November 15, 2010
There were many interesting aspects to the Dallas Cowboys' 33-20 win over the New York Giants at the New Meadowlands. Jason Garrett's debut as the team's head coach featured three touchdown passes from backup quarterback Jon Kitna(notes), another great day from rookie receiver Dez Bryant(notes), outstanding games from inside linebackers Keith Brooking(notes) and Bradie James(notes), and a 101-yard interception return for a touchdown by rookie cornerback Bryan McCann(notes).
And according to the SMU product, the targeted receiver -- Giants star wideout Hakeem Nicks(notes) -- is easier to read than anything on certain routes. After the game, McCann told Jan Hubbard of the Fort Worth Star-Telegram that Nicks jukes at the line on inside cuts, and runs flat-out from the line on fade routes.
"As soon as he came off the line he was shaking, shaking, shaking," McCann said, "and I knew immediately he wasn't trying to get the fade, because if he was he would have had to go right off the line. So I just jumped inside and was able to make the play."
Well, that's something Nicks will want to work on. If a rookie who was originally cut by the Cowboys and Ravens can track his routes that easily, the word is now out, and times may get a bit harder for the standout receiver.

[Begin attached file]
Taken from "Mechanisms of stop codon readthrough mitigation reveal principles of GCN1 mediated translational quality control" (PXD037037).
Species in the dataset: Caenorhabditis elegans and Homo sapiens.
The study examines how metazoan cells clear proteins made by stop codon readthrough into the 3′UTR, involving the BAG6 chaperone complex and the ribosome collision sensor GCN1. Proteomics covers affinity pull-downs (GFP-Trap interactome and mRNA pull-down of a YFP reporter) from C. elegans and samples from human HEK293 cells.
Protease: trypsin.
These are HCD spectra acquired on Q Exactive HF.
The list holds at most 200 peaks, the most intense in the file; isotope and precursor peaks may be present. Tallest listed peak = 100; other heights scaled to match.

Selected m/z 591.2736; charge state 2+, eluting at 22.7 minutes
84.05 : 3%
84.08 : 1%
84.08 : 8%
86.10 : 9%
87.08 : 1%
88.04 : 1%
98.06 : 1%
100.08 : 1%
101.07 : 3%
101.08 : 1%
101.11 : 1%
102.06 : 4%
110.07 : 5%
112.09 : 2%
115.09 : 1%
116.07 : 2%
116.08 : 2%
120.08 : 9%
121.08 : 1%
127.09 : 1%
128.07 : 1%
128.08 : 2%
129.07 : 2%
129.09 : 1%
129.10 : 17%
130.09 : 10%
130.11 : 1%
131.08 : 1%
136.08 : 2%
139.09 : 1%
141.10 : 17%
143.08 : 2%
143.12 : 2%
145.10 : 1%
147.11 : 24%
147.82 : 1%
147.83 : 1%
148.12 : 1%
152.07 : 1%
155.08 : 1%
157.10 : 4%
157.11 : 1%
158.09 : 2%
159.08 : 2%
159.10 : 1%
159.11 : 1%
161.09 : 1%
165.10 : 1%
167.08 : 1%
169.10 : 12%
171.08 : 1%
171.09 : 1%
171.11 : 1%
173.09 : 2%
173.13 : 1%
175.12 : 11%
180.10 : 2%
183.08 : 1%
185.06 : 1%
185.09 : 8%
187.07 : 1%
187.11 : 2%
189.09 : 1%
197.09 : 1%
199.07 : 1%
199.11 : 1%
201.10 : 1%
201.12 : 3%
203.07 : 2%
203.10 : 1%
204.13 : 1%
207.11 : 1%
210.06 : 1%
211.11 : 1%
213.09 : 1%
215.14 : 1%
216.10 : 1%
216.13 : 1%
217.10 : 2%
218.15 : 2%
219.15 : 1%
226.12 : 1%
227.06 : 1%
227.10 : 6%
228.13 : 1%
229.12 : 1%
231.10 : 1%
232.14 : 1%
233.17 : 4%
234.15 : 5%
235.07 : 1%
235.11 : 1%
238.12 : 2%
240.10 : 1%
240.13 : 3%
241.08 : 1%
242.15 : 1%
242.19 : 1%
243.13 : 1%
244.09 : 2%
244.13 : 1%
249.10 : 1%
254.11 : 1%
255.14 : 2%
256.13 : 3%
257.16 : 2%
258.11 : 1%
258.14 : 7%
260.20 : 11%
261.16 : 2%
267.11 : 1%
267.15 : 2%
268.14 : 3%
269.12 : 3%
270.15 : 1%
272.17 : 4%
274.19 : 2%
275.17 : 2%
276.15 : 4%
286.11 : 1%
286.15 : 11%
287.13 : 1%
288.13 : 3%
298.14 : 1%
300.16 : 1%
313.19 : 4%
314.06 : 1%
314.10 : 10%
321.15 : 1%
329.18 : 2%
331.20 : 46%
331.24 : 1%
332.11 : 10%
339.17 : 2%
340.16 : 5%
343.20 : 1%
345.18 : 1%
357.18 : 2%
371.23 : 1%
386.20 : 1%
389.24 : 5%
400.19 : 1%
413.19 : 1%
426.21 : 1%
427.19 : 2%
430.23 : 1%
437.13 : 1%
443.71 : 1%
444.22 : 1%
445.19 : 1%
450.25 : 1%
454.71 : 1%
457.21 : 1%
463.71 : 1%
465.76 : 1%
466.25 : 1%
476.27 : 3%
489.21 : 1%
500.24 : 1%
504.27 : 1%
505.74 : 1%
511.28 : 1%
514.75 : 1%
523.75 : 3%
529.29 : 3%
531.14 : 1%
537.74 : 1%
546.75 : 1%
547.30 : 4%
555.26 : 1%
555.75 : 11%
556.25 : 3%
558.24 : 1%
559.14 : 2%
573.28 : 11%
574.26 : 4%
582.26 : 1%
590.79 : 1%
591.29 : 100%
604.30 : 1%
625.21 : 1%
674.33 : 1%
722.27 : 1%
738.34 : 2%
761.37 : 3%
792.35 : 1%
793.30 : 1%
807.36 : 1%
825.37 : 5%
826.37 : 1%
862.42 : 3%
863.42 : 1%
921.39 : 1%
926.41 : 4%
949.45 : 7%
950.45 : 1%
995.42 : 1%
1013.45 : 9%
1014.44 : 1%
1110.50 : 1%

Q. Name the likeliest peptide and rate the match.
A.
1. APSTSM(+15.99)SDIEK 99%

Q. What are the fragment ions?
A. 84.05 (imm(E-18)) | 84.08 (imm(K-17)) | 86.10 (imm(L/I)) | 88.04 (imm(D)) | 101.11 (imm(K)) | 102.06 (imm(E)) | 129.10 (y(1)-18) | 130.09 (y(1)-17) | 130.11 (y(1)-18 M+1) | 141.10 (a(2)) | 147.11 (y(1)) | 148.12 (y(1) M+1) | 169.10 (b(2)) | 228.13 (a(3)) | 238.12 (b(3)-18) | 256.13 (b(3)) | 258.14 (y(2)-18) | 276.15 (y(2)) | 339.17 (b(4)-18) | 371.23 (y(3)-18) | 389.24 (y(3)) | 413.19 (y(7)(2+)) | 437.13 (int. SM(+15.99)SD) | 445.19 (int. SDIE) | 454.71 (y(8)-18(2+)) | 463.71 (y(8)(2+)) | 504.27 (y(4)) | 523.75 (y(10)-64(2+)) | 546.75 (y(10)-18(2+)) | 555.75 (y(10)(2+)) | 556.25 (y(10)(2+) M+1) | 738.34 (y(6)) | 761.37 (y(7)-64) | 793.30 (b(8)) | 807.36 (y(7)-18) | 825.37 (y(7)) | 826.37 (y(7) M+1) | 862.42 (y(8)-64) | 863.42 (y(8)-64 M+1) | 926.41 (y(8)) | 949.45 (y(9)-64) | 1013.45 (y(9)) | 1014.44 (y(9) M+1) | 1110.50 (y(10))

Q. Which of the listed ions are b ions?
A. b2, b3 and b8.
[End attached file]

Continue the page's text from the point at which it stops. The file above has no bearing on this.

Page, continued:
Here's the play in question:
You can see Nicks' stutter on the slant (which probably should have been a crossing route), and McCann jumping the play; now you know how it happened. Giants head coach Tom Coughlin added insult to insult by insinuating that Nicks quit on the route. "He stopped to run the slant,'' Coughlin told the Dallas Morning News. "You can't do that. You have to continue to run the route, run through the defenders, do whatever you have to do.
"That's a basic principle. If you've got the slant called, you've got to run the slant.''
It's also a basic principle to not give up your routes before you quit on them. Something tells me that Nicks will have a few teaching points this week as the Giants prepare for a Sunday Night game in Philadelphia.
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